LAIFF Does Digital: The Revolution Continues...
by Daniel Pereira
With a mixture of seminars and film screenings at the recently wrapped
Los Angeles Independent Film Festival (LAIFF), digital filmmaking
continued its subtle movement towards widespread acceptance and
adaptation within the independent filmmaking community. As was the case
with the Sundance Film Festival in January, word of mouth trends have
fast become pragmatic filmmaking realities (see indieWIRE's "Digital
Reality in Park City" article).
At the LAIFF, the hunger for fundamental answers to technical questions
and issues of future modes of internet-based distribution were answered
via Q & A sessions with industry leaders. More importantly, the
themes of films such as "Pop and Me" and "Better Living Through
Circuitry" (both documentaries that were shot digitally) provided insight into the
types of narrative and production choices which are already available in
this early adoption stage of digital filmmaking.
On the seminar front, two sold out and jam-packed panel discussions were
held at the Laugh Factory on Sunset Boulevard. The first, entitled
"Digital Filmmaking: A New Wave for Feature Films," was moderated by
Res Magazine editor Jonathan Wells. Panelists included Bennett Miller,
Director of "The Cruise," a film cited by many (along with Thomas
Vinterberg's "The Celebration") as a breakthrough for digital filmmaking
due to its wide domestic release following its entry in last year's
LAIFF. The information discussed during the hour and a half-long
seminar leaned towards specific technical questions from the audience
regarding the digital video to film transfer. Other panelists included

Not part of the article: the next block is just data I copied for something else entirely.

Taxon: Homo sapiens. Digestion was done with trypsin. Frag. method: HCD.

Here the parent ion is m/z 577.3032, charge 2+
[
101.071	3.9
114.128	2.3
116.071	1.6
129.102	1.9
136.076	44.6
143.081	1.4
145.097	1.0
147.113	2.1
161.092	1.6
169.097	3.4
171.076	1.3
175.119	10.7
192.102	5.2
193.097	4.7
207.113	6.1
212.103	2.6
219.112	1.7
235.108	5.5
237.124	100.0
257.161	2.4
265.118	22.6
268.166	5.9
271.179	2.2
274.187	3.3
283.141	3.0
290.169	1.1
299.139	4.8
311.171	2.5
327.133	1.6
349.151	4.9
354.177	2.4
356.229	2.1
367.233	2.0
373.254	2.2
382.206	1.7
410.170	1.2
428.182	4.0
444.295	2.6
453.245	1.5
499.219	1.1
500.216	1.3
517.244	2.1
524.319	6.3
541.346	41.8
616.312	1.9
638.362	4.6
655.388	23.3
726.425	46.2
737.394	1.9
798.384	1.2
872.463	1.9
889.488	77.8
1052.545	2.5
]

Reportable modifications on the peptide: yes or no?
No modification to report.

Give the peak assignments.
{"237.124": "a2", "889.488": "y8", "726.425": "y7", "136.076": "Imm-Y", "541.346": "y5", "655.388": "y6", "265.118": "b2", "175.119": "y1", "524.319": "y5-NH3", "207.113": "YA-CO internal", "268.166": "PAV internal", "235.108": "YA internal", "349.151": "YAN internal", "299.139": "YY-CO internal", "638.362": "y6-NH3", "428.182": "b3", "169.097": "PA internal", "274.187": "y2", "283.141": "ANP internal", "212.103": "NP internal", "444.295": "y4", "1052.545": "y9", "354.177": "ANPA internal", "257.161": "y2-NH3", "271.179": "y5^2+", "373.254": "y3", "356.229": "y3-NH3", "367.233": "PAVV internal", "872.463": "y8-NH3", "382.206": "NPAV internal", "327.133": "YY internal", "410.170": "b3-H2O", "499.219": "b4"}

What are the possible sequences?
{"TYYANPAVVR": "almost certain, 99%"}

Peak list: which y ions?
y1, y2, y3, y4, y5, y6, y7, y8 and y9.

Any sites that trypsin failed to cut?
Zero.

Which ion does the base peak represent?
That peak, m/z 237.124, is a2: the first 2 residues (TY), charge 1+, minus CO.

representatives from such companies as Next Wave Films and Blow Up Pictures -- both companies which have been created in the last year to deal
directly with digital film production and theatrical distribution
The second seminar, entitled "Digital Distribution: Breaking Down the
Marketing and Distribution Barriers," and moderated by Next Wave Films'
Peter Broderick, addressed issues directly related to the distribution
of independent visions via the Internet. With one million true
broadband consumers already installed in the domestic United States, the
independent film community is positioned as strongly as any other
content creators to be the first to directly market and distribute their
wares to a growing high bandwidth, internet-friendly consumer base.
"It is the best of times, it is the worst of times," paraphrased
moderator Peter Broderick, "It is the best of times because film
production is at an all time high. It is the worst of times because
theatrical distribution is at an all time low, and will be for the
Joining Broderick to address directly the issue of digital distribution
were representatives from five companies whose business plans live and
die by the inevitable, but unpredictable growth of this still evolving
delivery medium. The Box, Hollywood Online, Atom Films, ifilm.NET and
the Digital Entertainment Network (DEN) all presented their vision of
short film delivery via the currently available internet bandwidths
(56K, DSL), and the delivery of feature length films via the broadband
network of the future (cable modem, etc.).
"We are looking for specialized programming," DEN President David Neuman
said. "Programs too scary for one reason or another" for the traditional
media outlets to broadcast. For now, Neuman noted that the trends for
his network have focused on programs which reflect ethnic diversity
and specificity of topic, which is rare in traditional television
programming. Overall, the panelists agreed upon two long-term forces
affecting the legitimacy of digital distribution as a real market
alternative. First, that a digitally distributed film still needs to
make some money, at which point the delivery medium will be a
non-issue. Secondly, that the changing viewing sensibility of an
audience more accustomed to the convergence of film, television and the
internet as a singular entertainment medium is the only market force
which is going to make such a financial success a reality. On that
note, the seminar ended with attendees taking the contact information